MARTINEZ, Calif. (KGO) -- Pastor Ray Montgomery watches a golf ball roll from one side of the kitchen floor of his church to the other, demonstrating how the floor is sloping.
His Second Baptist Church in Martinez is in jeopardy of falling into a creek behind the church, due to soil erosion caused by flooding. The church needs half a million dollars to repair the damages and stabilize the embankment.
"We could potentially be the 'Katrina of Martinez!' That's a reality! If we don't come up with a solution to stop the erosion," claims Pastor Ray, as he prefers to be called.
Pastor Ray has been pastor of the small community church on Las Juntas Street for the past five years. He says the major erosion began 14 years ago, caused by a series of floods.
The city made repairs downstream to fix some of the problems. But an embankment installed 30 years ago on the other side of the creek is making the problem worse.
"With the reinforced embankment on the opposite side, when the floods came, we were the embattled banks, if you would, that lead to the erosion over a period of time," says Montgomery.
The city helped church leaders apply for disaster relief.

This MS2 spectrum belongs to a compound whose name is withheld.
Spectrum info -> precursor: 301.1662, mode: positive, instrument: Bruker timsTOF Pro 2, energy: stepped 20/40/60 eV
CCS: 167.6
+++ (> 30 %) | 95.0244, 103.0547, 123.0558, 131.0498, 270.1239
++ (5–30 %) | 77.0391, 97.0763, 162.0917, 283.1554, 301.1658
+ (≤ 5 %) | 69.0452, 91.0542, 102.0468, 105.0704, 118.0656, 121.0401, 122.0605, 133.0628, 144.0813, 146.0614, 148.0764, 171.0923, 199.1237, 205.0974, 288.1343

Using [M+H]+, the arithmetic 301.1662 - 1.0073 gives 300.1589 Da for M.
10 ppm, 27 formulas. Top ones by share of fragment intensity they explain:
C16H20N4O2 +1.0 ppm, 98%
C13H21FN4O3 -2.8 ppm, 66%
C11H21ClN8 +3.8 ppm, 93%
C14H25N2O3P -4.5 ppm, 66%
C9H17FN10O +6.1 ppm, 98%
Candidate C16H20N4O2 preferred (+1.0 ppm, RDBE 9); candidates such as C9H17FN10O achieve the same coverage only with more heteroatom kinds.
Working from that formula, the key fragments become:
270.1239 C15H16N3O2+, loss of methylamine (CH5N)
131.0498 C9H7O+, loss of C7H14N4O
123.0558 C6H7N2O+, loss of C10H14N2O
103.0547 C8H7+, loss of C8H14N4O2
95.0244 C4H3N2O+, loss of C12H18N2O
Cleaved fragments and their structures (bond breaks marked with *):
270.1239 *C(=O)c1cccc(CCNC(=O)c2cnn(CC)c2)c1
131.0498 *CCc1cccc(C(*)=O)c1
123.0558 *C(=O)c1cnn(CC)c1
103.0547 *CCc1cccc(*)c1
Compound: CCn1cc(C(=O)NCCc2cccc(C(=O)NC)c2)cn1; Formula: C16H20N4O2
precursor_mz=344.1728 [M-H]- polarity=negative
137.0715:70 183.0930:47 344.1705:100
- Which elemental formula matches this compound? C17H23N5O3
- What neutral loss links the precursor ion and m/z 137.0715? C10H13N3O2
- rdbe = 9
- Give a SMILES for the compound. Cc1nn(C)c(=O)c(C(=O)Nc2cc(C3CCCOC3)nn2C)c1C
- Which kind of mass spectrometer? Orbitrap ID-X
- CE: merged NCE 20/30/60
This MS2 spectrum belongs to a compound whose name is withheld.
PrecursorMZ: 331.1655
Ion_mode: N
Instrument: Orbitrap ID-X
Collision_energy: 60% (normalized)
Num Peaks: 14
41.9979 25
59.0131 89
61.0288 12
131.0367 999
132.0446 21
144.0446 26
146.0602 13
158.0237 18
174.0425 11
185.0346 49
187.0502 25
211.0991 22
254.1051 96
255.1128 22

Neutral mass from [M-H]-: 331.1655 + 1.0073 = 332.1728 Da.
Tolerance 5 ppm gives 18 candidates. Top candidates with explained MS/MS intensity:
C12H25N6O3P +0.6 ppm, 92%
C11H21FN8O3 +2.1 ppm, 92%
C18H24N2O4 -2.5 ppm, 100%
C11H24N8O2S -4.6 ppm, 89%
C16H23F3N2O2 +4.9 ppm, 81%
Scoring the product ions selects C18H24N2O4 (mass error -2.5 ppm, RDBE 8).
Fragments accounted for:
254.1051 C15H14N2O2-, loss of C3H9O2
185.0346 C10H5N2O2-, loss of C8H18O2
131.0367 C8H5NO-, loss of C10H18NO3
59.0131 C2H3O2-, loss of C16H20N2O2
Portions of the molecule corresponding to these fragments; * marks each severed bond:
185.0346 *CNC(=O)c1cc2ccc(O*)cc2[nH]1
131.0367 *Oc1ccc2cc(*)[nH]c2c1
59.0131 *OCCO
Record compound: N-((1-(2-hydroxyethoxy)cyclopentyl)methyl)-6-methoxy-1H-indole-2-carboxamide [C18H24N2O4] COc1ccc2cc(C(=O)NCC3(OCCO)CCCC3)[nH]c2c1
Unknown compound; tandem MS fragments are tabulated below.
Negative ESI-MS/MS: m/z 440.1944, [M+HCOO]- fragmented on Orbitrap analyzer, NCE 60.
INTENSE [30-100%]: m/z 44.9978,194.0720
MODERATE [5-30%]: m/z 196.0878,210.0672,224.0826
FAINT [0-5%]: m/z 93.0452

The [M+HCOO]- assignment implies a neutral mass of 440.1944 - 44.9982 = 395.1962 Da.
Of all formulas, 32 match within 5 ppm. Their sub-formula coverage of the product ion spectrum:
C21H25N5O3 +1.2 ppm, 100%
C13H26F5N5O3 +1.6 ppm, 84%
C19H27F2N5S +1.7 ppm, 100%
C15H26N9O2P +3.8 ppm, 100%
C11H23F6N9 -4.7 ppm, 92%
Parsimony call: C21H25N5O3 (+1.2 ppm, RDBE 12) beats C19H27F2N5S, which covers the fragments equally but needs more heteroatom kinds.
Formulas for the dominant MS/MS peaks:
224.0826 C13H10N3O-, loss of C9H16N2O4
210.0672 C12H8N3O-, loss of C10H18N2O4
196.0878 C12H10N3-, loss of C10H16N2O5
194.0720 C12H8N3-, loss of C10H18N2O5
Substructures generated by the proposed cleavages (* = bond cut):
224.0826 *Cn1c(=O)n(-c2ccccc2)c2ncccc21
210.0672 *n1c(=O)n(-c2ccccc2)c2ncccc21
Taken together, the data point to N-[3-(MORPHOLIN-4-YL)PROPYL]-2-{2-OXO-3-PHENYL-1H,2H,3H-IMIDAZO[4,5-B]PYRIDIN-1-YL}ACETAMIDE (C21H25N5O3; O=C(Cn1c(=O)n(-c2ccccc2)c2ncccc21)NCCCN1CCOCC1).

"We went from city, to the county, to the state, to the federal level. So, we went and did our due diligence," he says. But they didn't qualify.
And being a small, community church ruled out the possibility of getting a loan. "It doesn't sound like a lot of money, but to a small church and small community, it might as well be a billion bucks," says Pastor Ray, adding that his is not a megachurch with the ability to raise huge amounts of money.
Clarine Merritt has been coming to Second Baptist for almost 40 years. She says, recently, she has seen a small drop in people attending because of the current issues.
"They are afraid. And they have every reason to be afraid. When you look at the conditions out there, it's frightening," she explains, who was attending Bible study at the church.
But she wants to remind people how over the decades, this church has helped build this community, often providing valuable resources like free clothing and food for those in need, and programs for those suffering from addiction. She hopes the community will "reciprocate the favor" with even small donations to help the church raise the funds necessary for the repairs.
To donate money to the cause you can go here..
Church leaders ask for help to save Martinez church from sliding into creek